US 6923845 B2
An air drying system for a vehicle including a membrane air dryer is provided. The air dryer is supplied with a stream of compressed air that has a low and constant concentration of oil vapor. A coalescing filter element may be used to maintain the oil vapor concentration. The filtered material may be discharged from the coalescing filter by a pressure swing drain valve, which discharges the filtered material upon unloading of the compressor.
1. A method of drying a compressed air stream on a vehicle, comprising the steps of:
supplying the compressed air stream to a coalescing filter element, wherein said coalescing filter element is disposed within a filter housing;
filtering the compressed air stream with said coalescing filter element;
supplying the compressed air stream to a membrane air dryer;
drying said compressed air stream;
delivered the dried compressed air stream to one or more downstream components; and
draining filtered material from said filter housing, wherein draining is preformed by a pressure swing drain valve; wherein said pressure swing drain valve is activated by a pressure swing within the coalescing filter housing caused by the unloading of a compressor.
2. An air drying system for a compressed air system of a vehicle, comprising:
a coalescing filter element located downstream from a vehicle compressor, wherein said coalescing filter element is disposed within a coalescing filter housing;
a membrane air dryer attachable to the vehicle, wherein said membrane air dryer receives a compressed air stream from said coalescing filter element; and
a pressure swing drain valve attached to said coalescing filter housing, wherein said pressure swing drain valve is activated to discharge filtered material from said coalescing filter element when there is a pressure swing within the coalescing filter housing caused by the unloading of a compressor.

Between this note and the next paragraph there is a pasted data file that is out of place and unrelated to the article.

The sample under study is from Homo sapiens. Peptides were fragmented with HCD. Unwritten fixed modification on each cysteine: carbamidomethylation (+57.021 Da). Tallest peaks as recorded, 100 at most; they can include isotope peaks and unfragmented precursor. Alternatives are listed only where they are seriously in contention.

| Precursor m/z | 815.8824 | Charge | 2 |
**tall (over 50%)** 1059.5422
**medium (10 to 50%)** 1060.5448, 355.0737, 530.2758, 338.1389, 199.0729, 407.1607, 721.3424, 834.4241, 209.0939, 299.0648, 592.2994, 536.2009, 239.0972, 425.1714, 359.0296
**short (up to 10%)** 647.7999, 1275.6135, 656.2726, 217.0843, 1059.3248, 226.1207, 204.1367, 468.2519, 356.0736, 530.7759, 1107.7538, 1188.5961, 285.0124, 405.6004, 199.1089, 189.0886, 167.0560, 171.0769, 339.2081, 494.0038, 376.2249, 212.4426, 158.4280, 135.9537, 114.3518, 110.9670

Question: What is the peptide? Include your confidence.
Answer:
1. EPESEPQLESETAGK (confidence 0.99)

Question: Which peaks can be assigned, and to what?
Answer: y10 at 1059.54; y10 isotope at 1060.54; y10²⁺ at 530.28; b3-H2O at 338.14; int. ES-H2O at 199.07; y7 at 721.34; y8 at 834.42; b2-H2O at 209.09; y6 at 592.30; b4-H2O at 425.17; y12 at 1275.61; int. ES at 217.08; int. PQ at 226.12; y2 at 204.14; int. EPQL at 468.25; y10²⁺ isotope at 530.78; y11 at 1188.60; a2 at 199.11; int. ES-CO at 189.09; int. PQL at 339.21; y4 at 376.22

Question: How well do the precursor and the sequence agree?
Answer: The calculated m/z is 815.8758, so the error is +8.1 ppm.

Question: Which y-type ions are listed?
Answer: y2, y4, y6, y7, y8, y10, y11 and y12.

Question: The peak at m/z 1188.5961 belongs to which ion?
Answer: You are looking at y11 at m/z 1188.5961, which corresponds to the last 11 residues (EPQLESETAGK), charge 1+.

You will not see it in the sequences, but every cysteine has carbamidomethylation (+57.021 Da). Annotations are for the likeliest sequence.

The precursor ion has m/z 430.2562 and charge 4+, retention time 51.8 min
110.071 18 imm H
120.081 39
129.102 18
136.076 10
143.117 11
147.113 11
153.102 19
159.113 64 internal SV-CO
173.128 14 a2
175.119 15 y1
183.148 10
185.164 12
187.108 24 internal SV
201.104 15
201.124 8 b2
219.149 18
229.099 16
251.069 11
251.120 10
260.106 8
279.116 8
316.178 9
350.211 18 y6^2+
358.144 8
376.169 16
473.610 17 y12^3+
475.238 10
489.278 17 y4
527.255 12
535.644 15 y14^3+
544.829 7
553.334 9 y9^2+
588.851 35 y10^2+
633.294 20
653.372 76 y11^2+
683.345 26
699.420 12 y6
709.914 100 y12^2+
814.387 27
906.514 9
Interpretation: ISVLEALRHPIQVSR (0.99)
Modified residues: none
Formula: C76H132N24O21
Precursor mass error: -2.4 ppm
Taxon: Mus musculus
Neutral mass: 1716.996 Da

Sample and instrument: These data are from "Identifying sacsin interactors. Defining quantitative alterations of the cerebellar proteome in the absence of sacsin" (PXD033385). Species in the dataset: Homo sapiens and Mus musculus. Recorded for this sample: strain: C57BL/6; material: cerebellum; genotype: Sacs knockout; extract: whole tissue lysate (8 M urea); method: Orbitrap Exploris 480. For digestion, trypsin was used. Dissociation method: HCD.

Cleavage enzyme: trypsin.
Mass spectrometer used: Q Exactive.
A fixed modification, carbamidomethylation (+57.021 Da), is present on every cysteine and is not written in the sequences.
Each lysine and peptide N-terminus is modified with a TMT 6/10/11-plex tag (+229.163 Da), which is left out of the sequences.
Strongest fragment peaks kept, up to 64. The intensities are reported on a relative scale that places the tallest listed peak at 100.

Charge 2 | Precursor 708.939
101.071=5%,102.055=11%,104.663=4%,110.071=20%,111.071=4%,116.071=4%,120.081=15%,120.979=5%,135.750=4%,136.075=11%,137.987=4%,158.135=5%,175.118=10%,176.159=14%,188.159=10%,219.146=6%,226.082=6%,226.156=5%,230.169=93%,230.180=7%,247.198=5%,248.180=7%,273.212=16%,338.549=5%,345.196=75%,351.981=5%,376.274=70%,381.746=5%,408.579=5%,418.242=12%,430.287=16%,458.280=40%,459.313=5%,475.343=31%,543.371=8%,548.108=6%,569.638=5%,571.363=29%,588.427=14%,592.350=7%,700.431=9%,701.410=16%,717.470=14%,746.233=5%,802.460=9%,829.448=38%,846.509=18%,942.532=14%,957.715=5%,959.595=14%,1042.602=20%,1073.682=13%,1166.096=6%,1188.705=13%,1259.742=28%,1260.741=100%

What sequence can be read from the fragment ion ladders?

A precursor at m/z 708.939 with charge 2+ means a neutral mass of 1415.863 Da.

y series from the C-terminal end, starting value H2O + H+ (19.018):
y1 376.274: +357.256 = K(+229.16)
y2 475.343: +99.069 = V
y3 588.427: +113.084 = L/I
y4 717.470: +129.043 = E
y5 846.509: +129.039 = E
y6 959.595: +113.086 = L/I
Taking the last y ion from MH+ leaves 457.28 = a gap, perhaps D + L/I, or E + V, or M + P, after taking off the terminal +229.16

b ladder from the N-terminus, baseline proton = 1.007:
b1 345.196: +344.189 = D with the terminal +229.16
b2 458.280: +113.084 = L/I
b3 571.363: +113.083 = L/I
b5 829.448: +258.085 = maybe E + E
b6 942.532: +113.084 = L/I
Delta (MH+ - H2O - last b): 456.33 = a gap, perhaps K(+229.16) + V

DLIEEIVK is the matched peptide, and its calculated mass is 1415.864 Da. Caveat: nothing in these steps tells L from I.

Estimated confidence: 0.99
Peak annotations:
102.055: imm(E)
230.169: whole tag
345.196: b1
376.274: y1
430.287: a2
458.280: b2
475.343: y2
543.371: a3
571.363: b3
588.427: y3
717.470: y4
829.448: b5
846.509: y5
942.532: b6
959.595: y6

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This application is a continuation-in-part application of U.S. patent application Ser. No. 10/274,215 filed on Oct. 18, 2002 for MEMBRANE AIR DRYER AND METHOD OF MOUNTING A MEMBRANE DRYER TO A VEHICLE, the entire disclosure of which is hereby incorporated by reference.
The invention relates to a vehicle air dryer and more specifically to a membrane air dryer for a vehicle.
In air brake systems, such as those implemented in commercial trucks, compressed air from the vehicle compressor is dried prior to delivery to the vehicle brakes and other compressed air operated components. The compressed air is dried to make the vehicle brakes operate effectively, and also to prevent damage to the brakes and other downstream components. Typically, an air dryer with a desiccant bed is placed between the compressor and the brakes. The desiccant bed air dryer removes moisture from the compressed air thereby permitting only dried compressed air to continue downstream to the brakes and other components.
Several problems exist with desiccant bed air dryers. First, the desiccant degrades as it becomes contaminated with organic components, such as oil vapor or aerosols, for example. As such, the desiccant bed must be periodically changed in order to maintain an effective air dryer. Second, desiccant beads have a saturation point, beyond which no additional moisture can be absorbed. In order to maintain an effective desiccant air dryer, a periodic, purge of the desiccant is required in order to keep the desiccant from becoming saturated. In typical desiccant bed air dryers, a purge cycle is established when the compressor unloads, thereby allowing the desiccant to regenerate. In some situations, the compressor is required to maintain a lengthy cycle before it can be unloaded. These situations arc somewhat frequent in commercial vehicles, such as during rapid braking and use of ancillary air powered equipment. During these long compressor cycles, the compressor charging duration can exceed the desiccant water absorption capacity and subsequent wet air can pass downstream to the brake system, or other components, where it can cause damage or other problems.